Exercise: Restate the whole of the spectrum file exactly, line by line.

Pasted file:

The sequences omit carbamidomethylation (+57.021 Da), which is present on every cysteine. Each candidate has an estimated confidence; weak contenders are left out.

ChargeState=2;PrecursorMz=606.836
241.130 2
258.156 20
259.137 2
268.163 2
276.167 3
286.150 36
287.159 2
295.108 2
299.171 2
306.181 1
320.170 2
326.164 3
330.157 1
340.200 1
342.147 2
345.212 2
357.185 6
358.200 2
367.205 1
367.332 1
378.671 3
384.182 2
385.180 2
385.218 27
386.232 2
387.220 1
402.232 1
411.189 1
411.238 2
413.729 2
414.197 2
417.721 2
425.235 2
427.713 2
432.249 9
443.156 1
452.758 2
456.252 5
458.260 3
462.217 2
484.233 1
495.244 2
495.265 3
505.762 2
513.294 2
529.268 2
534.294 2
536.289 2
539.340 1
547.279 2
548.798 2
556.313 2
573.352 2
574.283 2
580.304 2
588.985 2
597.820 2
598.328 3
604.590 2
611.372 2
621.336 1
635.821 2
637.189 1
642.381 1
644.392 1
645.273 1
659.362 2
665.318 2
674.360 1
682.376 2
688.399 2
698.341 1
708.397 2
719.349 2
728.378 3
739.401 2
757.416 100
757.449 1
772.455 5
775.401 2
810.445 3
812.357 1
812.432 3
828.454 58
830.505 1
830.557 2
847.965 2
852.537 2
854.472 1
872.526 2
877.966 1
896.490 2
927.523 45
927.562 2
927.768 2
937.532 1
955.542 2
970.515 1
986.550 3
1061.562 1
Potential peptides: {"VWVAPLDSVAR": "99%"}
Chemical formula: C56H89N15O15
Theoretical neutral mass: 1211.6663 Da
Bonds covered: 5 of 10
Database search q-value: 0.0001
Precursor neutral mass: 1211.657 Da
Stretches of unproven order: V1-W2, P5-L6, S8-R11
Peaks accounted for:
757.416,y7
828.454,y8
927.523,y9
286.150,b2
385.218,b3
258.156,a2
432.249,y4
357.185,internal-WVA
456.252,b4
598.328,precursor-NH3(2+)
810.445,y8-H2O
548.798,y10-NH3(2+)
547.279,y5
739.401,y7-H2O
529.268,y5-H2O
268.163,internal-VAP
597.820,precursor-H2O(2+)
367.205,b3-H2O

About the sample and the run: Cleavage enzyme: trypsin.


The sequences omit carbamidomethylation (+57.021 Da), which is present on every cysteine. Each candidate has an estimated confidence; weak contenders are left out.

ChargeState=2;PrecursorMz=606.836
241.130 2
258.156 20
259.137 2
268.163 2
276.167 3
286.150 36
287.159 2
295.108 2
299.171 2
306.181 1
320.170 2
326.164 3
330.157 1
340.200 1
342.147 2
345.212 2
357.185 6
358.200 2
367.205 1
367.332 1
378.671 3
384.182 2
385.180 2
385.218 27
386.232 2
387.220 1
402.232 1
411.189 1
411.238 2
413.729 2
414.197 2
417.721 2
425.235 2
427.713 2
432.249 9
443.156 1
452.758 2
456.252 5
458.260 3
462.217 2
484.233 1
495.244 2
495.265 3
505.762 2
513.294 2
529.268 2
534.294 2
536.289 2
539.340 1
547.279 2
548.798 2
556.313 2
573.352 2
574.283 2
580.304 2
588.985 2
597.820 2
598.328 3
604.590 2
611.372 2
621.336 1
635.821 2
637.189 1
642.381 1
644.392 1
645.273 1
659.362 2
665.318 2
674.360 1
682.376 2
688.399 2
698.341 1
708.397 2
719.349 2
728.378 3
739.401 2
757.416 100
757.449 1
772.455 5
775.401 2
810.445 3
812.357 1
812.432 3
828.454 58
830.505 1
830.557 2
847.965 2
852.537 2
854.472 1
872.526 2
877.966 1
896.490 2
927.523 45
927.562 2
927.768 2
937.532 1
955.542 2
970.515 1
986.550 3
1061.562 1
Potential peptides: {"VWVAPLDSVAR": "99%"}
Chemical formula: C56H89N15O15
Theoretical neutral mass: 1211.6663 Da
Bonds covered: 5 of 10
Database search q-value: 0.0001
Precursor neutral mass: 1211.657 Da
Stretches of unproven order: V1-W2, P5-L6, S8-R11
Peaks accounted for:
757.416,y7
828.454,y8
927.523,y9
286.150,b2
385.218,b3
258.156,a2
432.249,y4
357.185,internal-WVA
456.252,b4
598.328,precursor-NH3(2+)
810.445,y8-H2O
548.798,y10-NH3(2+)
547.279,y5
739.401,y7-H2O
529.268,y5-H2O
268.163,internal-VAP
597.820,precursor-H2O(2+)
367.205,b3-H2O

About the sample and the run: Cleavage enzyme: trypsin.